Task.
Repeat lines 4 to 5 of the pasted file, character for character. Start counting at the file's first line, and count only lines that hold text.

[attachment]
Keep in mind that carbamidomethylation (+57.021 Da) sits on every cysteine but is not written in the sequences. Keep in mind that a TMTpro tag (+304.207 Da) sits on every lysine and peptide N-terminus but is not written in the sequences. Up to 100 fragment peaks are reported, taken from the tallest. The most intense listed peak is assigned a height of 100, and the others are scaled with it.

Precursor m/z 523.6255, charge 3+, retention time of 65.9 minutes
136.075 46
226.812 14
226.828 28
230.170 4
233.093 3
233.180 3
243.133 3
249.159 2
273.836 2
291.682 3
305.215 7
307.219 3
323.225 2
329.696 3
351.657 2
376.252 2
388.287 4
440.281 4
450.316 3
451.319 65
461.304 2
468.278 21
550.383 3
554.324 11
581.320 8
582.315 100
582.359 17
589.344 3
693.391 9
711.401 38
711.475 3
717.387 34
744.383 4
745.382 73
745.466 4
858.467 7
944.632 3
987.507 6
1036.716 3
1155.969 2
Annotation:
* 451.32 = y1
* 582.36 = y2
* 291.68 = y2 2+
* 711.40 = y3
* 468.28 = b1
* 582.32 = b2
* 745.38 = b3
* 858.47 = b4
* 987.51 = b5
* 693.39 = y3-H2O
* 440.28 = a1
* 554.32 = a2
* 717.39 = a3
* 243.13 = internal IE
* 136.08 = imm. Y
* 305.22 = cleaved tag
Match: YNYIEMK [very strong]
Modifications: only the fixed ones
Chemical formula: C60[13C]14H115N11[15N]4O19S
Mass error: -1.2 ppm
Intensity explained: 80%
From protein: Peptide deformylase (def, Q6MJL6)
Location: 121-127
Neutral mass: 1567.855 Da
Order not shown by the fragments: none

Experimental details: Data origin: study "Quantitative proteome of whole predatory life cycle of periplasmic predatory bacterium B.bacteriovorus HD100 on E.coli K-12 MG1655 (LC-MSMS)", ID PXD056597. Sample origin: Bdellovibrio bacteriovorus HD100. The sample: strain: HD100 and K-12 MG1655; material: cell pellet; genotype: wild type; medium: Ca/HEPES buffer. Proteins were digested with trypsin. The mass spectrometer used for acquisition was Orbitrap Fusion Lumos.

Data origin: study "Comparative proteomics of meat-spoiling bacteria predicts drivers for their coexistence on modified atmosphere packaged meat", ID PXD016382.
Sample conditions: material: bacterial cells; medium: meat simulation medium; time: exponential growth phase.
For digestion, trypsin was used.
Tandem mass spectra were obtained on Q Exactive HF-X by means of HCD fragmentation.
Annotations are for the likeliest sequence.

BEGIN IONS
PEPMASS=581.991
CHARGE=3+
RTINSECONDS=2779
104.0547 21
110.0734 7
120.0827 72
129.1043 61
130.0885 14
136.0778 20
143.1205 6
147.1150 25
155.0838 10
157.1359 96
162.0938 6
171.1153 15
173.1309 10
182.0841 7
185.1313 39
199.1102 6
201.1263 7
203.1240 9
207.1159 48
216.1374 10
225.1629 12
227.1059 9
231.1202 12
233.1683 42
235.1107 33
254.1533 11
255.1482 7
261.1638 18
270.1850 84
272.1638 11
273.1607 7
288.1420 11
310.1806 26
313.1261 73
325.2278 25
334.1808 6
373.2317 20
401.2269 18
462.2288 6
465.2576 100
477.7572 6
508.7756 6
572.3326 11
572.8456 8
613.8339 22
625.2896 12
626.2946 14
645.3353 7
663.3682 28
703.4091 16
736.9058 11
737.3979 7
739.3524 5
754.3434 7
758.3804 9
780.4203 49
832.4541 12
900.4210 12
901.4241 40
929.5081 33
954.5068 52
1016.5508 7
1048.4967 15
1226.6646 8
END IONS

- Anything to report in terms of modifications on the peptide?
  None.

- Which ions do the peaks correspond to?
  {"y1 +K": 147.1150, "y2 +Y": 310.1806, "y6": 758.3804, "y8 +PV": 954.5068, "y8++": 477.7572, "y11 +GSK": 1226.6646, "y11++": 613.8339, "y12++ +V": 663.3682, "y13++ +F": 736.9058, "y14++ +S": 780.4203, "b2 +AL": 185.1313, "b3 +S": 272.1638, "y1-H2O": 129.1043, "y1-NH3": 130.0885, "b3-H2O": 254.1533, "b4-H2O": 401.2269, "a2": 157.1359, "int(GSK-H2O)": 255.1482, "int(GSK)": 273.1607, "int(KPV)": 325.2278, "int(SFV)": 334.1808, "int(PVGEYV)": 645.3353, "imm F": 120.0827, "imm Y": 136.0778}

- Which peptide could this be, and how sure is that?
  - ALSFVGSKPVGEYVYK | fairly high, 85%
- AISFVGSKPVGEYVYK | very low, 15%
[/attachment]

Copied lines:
226.812 14
226.828 28